But even to say this is to create the wrong impression. A direct national vote was only one of many proposals at the convention and it was among the least seriously considered. Other proposals considered included having Congress choose the President, or the state Governors, or state legislatures. Of these proposals, an election by some subset of Congress was by far the most popular over the course of the debates. And the problems inherent in a congressional choice point us to the real origins of the Electoral College and it has nothing to do with slavery.
An election by Congress, they believed, would have given us the likelihood of the choice of President being made by relatively knowledgeable and serious citizens familiar with the candidates and the needs of the nation. On the other hand, it would make the President the creature of the legislature and thereby undermine the carefully crafted system of separated powers and checks and balances that the Framers found essential to the preservation of liberty. The creation of the Electoral College allowed for an establishment of a temporary body of citizens who could make an enlightened choice for President but who would then dissolve back into the populace, where they could not unduly influence a President who might seek to curry their favor.
What does slavery have to do with this? Almost nothing at all. To taint the Electoral College with the poison brush of slavery one first needs to leap back to the Great Compromise that created the Congress itself. In this compromise, small states were protected by being given equal representation in the Senate. Large states were given offsetting power in the House of Representatives, which was based on population size. The Electoral College math simply replicates this compromise to be used to elect the President, with each state getting electors equal to their representation in the House and the Senate. To bring slavery into it, one must then take a second leap into the three-fifths compromise where the Convention agreed to count each slave as three-fifths of a person for the purposes of allocating representation in the House of Representatives. That terrible injustice was eventually rectified in the Fourteenth Amendment and today’s Electoral College math, like the math creating Congress, has nothing to do with counting slaves.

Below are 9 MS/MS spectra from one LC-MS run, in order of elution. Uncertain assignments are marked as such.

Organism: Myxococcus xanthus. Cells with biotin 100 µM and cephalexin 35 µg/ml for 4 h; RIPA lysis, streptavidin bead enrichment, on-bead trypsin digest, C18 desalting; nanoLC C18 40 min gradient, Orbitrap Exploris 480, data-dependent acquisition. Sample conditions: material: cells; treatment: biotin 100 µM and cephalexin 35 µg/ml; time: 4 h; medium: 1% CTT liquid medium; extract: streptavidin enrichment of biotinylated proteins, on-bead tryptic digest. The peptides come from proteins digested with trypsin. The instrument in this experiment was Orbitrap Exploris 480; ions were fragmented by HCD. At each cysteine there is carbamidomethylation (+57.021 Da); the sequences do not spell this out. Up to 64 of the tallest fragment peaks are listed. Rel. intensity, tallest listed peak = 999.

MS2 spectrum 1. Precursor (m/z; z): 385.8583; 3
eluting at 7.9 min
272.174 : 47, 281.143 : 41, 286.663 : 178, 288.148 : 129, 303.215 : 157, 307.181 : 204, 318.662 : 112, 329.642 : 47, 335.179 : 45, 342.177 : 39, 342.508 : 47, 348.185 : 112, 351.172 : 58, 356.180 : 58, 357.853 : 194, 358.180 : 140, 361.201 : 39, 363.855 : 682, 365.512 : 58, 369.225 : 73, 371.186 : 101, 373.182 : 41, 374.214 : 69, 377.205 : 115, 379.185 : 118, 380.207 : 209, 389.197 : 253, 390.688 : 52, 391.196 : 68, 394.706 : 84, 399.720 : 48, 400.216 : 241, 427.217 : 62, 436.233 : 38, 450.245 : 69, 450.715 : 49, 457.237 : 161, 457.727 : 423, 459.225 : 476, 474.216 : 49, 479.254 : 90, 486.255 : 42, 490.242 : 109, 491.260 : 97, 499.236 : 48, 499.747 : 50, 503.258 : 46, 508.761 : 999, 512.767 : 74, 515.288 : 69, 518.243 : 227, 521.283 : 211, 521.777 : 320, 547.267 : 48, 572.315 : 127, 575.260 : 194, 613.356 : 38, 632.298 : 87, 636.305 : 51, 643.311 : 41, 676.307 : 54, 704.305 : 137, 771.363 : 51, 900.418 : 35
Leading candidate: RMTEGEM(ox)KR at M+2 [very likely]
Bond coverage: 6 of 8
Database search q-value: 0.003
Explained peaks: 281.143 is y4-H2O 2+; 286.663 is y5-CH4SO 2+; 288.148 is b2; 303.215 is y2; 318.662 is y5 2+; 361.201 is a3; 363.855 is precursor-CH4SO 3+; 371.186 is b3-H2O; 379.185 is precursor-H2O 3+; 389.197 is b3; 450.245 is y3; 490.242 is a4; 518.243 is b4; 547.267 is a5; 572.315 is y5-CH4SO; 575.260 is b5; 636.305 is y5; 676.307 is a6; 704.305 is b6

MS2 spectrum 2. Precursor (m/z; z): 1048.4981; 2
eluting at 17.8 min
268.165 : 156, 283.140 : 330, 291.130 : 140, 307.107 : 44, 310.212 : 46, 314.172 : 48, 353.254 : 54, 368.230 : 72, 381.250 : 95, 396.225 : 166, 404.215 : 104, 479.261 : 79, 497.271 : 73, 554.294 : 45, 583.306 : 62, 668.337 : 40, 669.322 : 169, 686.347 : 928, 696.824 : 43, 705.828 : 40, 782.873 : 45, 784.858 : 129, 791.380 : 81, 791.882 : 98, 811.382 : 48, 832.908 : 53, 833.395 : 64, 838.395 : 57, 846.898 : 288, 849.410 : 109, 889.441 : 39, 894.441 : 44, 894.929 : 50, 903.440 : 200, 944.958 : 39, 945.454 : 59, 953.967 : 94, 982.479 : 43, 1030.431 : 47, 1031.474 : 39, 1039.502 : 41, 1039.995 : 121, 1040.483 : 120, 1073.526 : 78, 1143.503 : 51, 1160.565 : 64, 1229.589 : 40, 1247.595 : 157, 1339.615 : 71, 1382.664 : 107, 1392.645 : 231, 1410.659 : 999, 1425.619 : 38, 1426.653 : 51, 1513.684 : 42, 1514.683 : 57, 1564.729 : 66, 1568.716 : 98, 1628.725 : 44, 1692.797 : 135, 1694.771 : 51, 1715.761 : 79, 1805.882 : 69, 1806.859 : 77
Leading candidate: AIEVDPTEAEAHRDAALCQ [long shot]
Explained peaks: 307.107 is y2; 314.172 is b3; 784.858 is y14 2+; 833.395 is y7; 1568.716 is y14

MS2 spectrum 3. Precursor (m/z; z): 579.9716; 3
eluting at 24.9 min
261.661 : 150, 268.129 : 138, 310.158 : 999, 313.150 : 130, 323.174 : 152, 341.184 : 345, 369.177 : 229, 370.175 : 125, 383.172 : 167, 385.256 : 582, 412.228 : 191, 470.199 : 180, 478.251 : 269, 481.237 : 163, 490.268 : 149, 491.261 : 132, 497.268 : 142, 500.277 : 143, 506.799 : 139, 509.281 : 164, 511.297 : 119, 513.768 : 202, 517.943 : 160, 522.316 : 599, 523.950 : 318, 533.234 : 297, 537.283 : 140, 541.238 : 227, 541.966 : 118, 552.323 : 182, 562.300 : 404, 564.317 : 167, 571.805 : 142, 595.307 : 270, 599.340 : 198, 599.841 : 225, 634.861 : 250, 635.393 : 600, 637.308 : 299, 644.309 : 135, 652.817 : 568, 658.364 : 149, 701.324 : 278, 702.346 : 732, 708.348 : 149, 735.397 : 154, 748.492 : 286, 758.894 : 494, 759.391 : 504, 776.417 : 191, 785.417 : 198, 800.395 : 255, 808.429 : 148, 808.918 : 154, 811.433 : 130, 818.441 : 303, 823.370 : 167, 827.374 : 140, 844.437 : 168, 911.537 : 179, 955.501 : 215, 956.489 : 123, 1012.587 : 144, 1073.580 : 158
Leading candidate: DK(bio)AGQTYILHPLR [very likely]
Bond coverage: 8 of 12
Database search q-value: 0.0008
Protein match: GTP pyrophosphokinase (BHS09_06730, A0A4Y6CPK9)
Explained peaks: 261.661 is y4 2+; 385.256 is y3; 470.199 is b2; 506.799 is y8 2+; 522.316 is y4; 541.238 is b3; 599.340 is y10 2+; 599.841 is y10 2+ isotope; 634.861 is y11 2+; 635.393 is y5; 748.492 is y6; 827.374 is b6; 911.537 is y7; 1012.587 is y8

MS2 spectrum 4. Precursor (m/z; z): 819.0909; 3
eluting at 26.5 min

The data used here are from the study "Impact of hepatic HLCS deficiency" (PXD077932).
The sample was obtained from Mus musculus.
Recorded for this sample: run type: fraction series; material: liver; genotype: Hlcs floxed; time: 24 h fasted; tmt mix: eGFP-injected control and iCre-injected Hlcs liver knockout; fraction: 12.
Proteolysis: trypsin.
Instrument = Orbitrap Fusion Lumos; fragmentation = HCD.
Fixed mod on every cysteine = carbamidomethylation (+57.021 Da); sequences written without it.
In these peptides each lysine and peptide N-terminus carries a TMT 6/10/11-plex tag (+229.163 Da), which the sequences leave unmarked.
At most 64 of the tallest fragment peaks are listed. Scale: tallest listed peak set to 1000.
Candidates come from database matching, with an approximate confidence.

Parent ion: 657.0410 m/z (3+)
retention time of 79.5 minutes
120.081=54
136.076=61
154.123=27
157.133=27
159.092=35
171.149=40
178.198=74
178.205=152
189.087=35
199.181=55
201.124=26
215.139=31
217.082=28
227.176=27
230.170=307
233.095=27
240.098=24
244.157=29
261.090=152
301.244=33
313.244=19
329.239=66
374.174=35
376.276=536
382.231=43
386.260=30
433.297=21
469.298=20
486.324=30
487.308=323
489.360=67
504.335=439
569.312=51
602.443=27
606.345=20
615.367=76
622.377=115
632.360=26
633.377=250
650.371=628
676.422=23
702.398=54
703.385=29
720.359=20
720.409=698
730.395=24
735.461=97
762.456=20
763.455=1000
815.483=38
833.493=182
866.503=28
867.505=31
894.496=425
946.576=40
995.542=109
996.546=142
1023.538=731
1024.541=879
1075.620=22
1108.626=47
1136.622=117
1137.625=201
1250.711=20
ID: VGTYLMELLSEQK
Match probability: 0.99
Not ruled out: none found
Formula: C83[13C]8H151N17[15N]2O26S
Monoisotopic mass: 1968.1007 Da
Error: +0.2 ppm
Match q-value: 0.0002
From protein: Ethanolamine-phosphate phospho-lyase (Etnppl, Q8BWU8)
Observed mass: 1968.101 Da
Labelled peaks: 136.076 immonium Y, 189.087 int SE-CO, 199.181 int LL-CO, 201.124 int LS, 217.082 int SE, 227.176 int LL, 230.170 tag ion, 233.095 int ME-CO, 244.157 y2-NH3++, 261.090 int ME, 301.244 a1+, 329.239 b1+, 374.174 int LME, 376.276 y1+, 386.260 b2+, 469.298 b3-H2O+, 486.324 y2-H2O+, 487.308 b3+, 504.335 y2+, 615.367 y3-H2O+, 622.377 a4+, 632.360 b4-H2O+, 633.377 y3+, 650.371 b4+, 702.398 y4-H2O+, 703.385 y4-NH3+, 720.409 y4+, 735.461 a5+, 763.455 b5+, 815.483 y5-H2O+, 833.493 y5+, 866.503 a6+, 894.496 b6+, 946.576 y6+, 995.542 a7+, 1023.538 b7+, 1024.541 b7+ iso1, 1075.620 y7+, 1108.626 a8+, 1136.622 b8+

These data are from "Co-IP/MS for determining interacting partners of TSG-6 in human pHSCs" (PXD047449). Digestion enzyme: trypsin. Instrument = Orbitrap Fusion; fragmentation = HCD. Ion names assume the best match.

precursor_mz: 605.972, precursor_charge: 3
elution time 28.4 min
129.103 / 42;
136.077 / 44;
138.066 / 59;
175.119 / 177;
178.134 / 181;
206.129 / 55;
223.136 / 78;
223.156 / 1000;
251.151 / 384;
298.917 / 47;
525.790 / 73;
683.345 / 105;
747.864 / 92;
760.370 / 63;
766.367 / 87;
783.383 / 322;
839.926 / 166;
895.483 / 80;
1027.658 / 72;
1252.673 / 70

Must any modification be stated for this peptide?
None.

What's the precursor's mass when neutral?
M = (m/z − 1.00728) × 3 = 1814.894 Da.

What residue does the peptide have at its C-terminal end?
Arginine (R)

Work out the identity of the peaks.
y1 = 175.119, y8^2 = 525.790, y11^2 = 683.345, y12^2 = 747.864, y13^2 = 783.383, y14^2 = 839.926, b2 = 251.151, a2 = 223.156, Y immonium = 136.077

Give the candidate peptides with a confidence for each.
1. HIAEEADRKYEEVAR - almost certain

The opponents of the Electoral College, in attempting to undermine support for the institution, have painted it with an unfair half-truth that distorts the historical record as well as the constitutional principles undergirding the system itself. Their slings and arrows of social justice, however, would be more honestly aimed at the existence of the House of Representatives. That would once have seemed absurd. But, one assumes, they will someday be fine with that, too—if Republicans continue to win majorities in that institution.